Creating Opportunity in the Tech Industry Pipeline
- February 4, 2016
- Elizabeth Davidson Pisacreta
The lack of diversity in the tech industry has been well documented by the media. Some of the roots of this problem lie in the companies themselves: there’s broad consensus (see here, here, and here) that tech company culture, and perhaps unconscious bias towards underrepresented groups, contribute to low numbers of women, black, and Hispanic employees hired and retained in tech. Some see the lack of diversity as a “pipeline” problem, arguing that the K-12 and post-secondary education system produces too few women and black and Hispanic students with the requisite computer science skills needed to compete for industry jobs. While tech firms could certainly do a better job recruiting engineers from underrepresented communities who are already in the pipeline—they hire only about half of the computer science and computer engineering students who graduate from HBCUs—increasing the supply of qualified underrepresented candidates is a necessary next step.
Most recent widespread efforts to address the pipeline problem are targeted at K-12 schools and districts. Last week President Obama announced the Computer Science for All Initiative, a $4.1 billion investment in providing computer science instruction to K-12 students across the country, which came on the heels of New York City Mayor DeBlasio’s announcement of NYC’s own Computer Science for All initiative. This is an area with which I’m deeply familiar: ScriptEd, the organization I co-founded in 2012, has taught coding before, during, and after school to nearly 1,000 students in low-income NYC high schools.
In the past several years, a market of non-traditional post-secondary providers of computer science education has formed as well. Yet few providers are focused on increasing diversity in tech, and many are structured in ways that do not promote access to underrepresented groups. The cost and duration of coding courses varies considerably from program to program. Some programs offer immersive courses that require students to attend classes full time during the work week. Other programs offer night and weekend classes. The for-profit Flatiron School, for instance, offers a full-time, 12-week, web development immersive program for $15,000. In addition to being expensive and time-consuming, students are not eligible to receive financial aid because these programs are not accredited.
To be sure, there are some efforts on the margins to promote equity and access. In partnership with the New York Tech Talent Pipeline initiative, the Flatiron school offers a web development fellowship program at no-cost to candidates without a college degree whose annual salary is below $50,000. The Access Code program at the non-profit Coalition for Queens is a no-cost 9-month immersive program specifically focused on increasing the diversity of the tech industry. The program’s second cohort of 60 students is comprised of 50% women, 50% racial minorities, and 50% immigrants. However, there are few clear standards by which to measure student success in these programs. (Flatiron’s audited 2015 jobs report is a good effort at transparency, although I’d love to know more course standards, curriculum, and assessment and students’ mastery of content.)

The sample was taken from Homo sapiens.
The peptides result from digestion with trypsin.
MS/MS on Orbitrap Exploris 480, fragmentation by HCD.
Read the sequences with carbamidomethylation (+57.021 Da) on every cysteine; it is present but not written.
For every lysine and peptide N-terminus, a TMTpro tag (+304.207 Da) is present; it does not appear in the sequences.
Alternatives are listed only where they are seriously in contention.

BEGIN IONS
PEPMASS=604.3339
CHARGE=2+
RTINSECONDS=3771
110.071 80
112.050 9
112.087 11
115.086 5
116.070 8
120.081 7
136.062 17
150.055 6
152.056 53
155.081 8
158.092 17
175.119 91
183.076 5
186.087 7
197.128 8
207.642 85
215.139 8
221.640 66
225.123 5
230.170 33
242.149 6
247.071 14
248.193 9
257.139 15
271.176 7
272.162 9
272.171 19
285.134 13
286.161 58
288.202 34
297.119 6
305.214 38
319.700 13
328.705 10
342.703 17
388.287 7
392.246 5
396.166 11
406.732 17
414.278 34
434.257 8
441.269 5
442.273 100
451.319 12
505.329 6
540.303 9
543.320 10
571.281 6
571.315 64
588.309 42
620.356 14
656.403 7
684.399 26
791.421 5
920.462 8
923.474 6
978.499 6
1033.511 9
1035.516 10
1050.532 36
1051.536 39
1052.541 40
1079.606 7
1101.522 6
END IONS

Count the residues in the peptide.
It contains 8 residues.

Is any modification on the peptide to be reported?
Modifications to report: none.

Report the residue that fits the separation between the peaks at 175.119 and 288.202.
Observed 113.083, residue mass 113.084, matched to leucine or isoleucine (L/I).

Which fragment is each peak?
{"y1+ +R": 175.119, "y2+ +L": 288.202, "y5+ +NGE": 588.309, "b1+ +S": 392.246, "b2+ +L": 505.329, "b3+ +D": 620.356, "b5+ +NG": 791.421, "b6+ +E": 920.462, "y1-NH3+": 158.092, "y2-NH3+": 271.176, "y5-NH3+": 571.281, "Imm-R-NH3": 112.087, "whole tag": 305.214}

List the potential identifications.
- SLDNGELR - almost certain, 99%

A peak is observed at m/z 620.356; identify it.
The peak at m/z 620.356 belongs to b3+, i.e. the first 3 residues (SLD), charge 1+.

Recently, the US Department of Education announced a new program designed to increase opportunities for students from low-income and diverse backgrounds to access high-quality post-secondary opportunities, particularly in high-demand industries like technology. The EQUIP (Educational Quality through Innovative Partnerships) experiment creates pathways for partnerships between non-traditional education providers and accredited colleges and universities that allow the providers’ students to receive federal financial aid.
Beyond the potential to expand access to these programs, the EQUIP experiment offers a unique opportunity to define standard outcome measures across providers and begin to identify ways to scale high-quality options. Each college-provider partnership is required to engage a Quality Assurance Entity (QAE) charged with assessing whether the program meets outcome goals. In a period of increasing skepticism about traditional forms of accreditation, the EQUIP program’s QAEs will be developing new models for assessing post-secondary programs. While these new models are particularly important for non-traditional providers, they may provide key lessons for the application of quality assurance to colleges and universities, as well.
In some ways, however, the design of the EQUIP experiment falls short, and the success of the program likely hinges on its ability to overcome these challenges. First, the EQUIP experiment is unfunded and thus, participants—either the traditional institution or its non-traditional partner—assume the cost of program implementation and hiring a QAE. Moreover, for many for-profit non-traditional providers, there is little financial incentive to expend resources on EQUIP participation; there is likely already sufficient demand for their services and no financial need to enroll students who are reliant on federal aid. Furthermore, while each college-provider partnership will employ a QAE, there is currently no entity responsible for evaluating the EQUIP experiment as whole. With so many disparate entities responsible for evaluation, creating standard and consistent outcome measures across institutions will be nearly impossible without significant investment and commitment from the US Department of Education.
As the market for non-traditional post-secondary tech training expands, rigorous and comparable evidence about program effectiveness will become increasingly important for students, funders, and industry partners. I think EQUIP is a necessary, but perhaps, insufficient step in the right direction.